Both SRS and pump-probe microscopy require precise control of the timing delay between the two pulse trains, and in particular a low pulse-to-pulse timing error, often referred to as timing jitter. Timing jitter on the order of the pulse duration has a deleterious effect on SRS and pump-probe contrast. Low timing jitter between ultrafast pulse trains can be achieved using frequency conversion devices, such as an optical parametric oscillator (OPO) that converts the pulsed input into two tightly synchronized, wavelength tunable output pulse trains. OPOs are widely used tools in biophotonics research laboratories that provide access to a broad range of wavelengths. However, many oscillators used for multiphoton microscopy cannot be easily combined with an OPO. This is because they have either insufficient power, or without using intracavity SHG which increases the burden on the pump power requirement due to conversion inefficiency, the resulting signal/idler tuning range is too far toward the IR. Thus in many cases, integrating an OPO into an existing single-beam multiphoton microscope would require the purchase of an OPO and the replacement of the original oscillator with one that is better suited to pumping an OPO. Turnkey, dual-wavelength synchronized ultrafast laser systems are now commercially available; however, the high cost of these systems represents a significant barrier to their broad adoption.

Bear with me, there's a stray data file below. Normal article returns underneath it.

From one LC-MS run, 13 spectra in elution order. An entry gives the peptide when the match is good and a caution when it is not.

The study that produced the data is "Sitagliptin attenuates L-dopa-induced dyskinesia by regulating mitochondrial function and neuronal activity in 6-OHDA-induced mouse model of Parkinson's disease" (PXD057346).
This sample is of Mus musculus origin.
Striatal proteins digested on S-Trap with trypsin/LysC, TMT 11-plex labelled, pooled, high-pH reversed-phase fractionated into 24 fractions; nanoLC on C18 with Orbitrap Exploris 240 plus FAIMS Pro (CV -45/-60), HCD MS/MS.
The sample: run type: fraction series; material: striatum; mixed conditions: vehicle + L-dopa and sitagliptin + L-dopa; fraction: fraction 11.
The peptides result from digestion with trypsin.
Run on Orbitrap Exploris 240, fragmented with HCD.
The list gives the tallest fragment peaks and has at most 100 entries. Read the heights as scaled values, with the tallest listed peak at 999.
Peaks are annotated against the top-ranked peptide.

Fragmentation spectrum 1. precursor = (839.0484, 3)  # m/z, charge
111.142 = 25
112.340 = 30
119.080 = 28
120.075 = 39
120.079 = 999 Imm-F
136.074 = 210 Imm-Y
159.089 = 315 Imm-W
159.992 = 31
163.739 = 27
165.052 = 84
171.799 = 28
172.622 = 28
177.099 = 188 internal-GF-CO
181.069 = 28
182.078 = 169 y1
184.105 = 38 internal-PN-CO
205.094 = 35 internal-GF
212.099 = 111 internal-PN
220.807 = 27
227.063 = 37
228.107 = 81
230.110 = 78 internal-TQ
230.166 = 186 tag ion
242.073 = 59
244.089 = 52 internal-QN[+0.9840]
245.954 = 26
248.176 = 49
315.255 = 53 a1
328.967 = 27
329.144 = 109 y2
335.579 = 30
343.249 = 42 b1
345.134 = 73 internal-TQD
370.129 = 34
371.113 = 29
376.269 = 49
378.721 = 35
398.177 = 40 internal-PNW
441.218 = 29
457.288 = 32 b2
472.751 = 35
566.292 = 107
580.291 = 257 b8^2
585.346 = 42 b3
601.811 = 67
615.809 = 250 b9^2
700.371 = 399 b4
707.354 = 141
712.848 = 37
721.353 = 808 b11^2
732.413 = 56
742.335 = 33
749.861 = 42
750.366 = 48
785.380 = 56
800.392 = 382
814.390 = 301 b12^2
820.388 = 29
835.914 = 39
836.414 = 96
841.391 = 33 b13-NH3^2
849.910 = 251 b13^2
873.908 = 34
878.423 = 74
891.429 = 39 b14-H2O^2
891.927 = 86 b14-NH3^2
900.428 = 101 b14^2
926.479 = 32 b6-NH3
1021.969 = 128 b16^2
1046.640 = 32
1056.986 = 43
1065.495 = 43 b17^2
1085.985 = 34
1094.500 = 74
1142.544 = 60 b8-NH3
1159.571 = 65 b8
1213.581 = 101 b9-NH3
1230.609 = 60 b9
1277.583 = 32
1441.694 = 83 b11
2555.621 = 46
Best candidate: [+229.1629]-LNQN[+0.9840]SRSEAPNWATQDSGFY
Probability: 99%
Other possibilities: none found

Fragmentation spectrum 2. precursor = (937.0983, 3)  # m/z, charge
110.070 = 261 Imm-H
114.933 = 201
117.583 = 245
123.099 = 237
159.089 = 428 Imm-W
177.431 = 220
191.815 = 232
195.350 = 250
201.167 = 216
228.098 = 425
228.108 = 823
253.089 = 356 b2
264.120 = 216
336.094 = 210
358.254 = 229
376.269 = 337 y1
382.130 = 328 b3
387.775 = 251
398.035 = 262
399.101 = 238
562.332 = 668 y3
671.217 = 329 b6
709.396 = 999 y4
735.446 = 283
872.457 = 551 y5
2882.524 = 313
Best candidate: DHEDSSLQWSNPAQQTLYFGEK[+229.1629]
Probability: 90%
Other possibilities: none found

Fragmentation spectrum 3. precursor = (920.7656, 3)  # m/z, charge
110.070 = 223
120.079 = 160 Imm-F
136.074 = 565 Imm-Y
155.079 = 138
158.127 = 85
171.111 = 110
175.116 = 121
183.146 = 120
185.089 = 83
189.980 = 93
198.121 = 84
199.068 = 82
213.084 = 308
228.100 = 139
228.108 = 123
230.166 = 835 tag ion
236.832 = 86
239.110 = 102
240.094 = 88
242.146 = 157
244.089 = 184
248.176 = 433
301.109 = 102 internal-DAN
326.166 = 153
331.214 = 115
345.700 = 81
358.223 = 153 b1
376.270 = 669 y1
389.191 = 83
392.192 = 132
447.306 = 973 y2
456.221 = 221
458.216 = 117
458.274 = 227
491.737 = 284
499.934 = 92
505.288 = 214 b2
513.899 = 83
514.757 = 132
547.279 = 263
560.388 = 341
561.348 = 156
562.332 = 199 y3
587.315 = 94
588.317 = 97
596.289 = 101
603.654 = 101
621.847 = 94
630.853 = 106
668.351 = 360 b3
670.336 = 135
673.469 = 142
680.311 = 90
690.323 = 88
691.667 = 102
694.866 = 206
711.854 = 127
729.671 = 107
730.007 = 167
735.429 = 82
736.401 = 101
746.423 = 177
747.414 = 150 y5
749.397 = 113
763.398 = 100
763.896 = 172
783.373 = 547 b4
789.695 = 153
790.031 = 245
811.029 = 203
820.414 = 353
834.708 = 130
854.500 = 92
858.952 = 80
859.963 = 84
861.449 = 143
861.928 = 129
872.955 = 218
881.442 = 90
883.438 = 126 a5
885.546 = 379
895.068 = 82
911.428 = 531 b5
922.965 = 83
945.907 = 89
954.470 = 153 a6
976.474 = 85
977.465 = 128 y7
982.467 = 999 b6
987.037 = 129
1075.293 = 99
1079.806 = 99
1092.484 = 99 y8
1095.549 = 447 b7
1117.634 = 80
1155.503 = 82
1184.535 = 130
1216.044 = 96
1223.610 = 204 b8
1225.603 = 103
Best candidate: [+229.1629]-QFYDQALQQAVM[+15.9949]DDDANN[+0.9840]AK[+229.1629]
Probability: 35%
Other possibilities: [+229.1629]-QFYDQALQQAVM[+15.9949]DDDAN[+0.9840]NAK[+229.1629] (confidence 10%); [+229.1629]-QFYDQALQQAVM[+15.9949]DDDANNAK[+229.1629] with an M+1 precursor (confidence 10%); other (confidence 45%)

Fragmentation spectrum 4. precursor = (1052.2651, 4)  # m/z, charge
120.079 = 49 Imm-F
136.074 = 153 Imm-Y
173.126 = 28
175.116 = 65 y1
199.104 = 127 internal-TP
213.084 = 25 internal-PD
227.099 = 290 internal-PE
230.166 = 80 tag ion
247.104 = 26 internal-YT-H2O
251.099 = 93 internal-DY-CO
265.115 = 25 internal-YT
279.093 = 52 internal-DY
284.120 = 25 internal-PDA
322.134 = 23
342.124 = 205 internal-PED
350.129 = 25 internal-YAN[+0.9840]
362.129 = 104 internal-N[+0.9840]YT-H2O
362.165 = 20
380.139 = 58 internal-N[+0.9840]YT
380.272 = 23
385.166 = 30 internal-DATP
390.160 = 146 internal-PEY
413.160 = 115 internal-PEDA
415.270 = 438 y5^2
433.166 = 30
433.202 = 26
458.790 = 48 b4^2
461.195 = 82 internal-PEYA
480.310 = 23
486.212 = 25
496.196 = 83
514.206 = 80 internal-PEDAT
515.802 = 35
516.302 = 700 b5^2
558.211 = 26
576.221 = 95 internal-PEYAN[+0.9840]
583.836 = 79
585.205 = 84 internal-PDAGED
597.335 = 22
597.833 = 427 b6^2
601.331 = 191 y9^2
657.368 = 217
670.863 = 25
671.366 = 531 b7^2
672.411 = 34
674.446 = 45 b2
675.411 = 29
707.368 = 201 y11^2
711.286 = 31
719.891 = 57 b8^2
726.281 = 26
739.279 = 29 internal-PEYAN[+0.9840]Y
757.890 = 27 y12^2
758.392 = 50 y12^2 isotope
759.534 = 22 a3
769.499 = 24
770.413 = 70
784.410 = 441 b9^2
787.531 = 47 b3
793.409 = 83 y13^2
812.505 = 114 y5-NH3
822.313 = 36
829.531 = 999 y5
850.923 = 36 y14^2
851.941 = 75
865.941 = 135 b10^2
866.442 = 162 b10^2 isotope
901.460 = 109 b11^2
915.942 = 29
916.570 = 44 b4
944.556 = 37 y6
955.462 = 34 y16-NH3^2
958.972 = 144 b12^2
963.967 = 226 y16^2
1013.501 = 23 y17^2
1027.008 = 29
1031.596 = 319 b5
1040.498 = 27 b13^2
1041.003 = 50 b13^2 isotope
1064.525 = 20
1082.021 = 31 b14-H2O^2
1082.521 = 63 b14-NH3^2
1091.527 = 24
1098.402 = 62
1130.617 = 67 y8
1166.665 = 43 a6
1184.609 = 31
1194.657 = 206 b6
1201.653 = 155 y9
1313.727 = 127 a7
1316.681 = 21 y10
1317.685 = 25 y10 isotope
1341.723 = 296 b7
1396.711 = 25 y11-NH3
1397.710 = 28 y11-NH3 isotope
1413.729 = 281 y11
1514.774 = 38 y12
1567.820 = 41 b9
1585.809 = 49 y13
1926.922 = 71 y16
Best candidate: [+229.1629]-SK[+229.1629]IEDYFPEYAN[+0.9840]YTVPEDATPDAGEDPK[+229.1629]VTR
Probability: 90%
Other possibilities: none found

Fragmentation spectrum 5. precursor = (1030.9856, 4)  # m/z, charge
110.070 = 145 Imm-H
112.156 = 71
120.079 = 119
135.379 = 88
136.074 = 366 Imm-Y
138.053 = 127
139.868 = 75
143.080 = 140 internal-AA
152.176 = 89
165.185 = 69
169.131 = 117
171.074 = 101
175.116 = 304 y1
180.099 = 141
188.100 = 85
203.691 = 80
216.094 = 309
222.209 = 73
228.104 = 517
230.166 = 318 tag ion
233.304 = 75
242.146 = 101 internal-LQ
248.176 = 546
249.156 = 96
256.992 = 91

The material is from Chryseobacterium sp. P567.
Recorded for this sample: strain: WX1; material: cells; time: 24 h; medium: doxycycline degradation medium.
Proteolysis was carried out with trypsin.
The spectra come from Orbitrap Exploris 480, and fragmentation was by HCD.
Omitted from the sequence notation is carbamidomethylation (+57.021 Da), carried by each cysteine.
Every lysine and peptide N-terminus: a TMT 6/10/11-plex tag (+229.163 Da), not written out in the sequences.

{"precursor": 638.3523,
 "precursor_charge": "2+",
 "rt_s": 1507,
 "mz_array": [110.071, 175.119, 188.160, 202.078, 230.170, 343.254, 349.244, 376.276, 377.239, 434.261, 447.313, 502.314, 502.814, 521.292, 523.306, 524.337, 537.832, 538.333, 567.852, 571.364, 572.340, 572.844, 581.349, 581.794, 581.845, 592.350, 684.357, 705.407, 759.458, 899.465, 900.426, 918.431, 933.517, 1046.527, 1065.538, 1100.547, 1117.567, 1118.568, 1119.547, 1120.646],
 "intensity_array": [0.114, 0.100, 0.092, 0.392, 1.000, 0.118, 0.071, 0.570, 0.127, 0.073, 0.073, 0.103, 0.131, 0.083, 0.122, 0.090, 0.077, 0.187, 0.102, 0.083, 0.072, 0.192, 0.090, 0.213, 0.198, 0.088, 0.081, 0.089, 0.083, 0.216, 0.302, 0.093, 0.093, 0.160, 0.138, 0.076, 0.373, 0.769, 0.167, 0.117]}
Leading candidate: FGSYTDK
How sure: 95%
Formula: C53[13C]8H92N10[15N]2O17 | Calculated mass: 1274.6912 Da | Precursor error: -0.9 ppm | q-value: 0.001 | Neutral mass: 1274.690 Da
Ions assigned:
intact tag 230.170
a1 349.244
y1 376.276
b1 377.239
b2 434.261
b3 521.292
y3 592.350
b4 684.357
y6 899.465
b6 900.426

Integrating a second, tightly synchronized ultrafast laser into a single-beam multiphoton microscope is a cost-effective alternative as it works with, rather than replaces existing instrumentation. Active electronic cavity synchronization schemes have successfully realized few or subfemtosecond timing jitter between the pulse trains of two modelocked lasers.8,9 However, these approaches required the development of high-speed electronic servo loops that dramatically increase the complexity of the laser system. Passive optical synchronization schemes have achieved subfemtosecond timing jitter between the pulse trains of independent cavity-based ultrafast lasers.10,11 However, these approaches required custom-built laser cavities to accommodate a shared Kerr medium. Despite their elegance, the complexity of these approaches means that they are not well suited to adoption by the biomedical research community. In this paper, we demonstrate a simple, passive optical synchronization scheme using unmodified, off-the-shelf commercial ultrafast lasers to realize subfemtosecond timing jitter between the pulse trains. Our approach that involves injecting a fraction of the master laser pulse train into the slave laser cavity has been used previously to synchronize the outputs of solid-state and fiber lasers.1214 This flexible technique is robust, stable, and independent of the wavelength and polarization state of either laser. In this paper, we demonstrate that our passive optical cavity locking scheme is well suited to femtosecond imaging techniques such as spectral focusing SRS and pump-probe microscopy. This capability represents a significant development for the biomedical sciences research community to whom these techniques are targeted.


Methods and Results